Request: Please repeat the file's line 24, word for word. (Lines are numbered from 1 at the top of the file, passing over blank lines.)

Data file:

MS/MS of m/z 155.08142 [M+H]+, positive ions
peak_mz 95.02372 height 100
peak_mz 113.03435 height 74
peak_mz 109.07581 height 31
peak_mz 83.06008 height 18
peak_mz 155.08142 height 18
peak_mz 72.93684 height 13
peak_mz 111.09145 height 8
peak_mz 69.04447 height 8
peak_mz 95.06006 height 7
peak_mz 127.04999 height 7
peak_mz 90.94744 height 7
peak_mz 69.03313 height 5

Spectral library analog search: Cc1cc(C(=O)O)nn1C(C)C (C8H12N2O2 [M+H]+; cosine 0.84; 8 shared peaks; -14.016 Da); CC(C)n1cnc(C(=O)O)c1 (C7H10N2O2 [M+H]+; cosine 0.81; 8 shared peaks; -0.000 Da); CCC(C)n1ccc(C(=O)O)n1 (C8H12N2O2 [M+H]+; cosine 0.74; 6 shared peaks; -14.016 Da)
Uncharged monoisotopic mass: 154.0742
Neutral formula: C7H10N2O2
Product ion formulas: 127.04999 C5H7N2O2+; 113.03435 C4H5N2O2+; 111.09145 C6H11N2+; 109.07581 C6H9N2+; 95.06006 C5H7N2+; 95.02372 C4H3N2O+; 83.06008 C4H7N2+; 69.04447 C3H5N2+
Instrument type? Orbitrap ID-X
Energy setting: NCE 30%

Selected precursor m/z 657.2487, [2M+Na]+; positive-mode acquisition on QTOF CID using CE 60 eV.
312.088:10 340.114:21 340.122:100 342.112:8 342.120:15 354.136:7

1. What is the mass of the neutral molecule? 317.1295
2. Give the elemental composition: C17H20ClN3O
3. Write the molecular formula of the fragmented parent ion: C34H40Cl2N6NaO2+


3. Write the molecular formula of the fragmented parent ion: C34H40Cl2N6NaO2+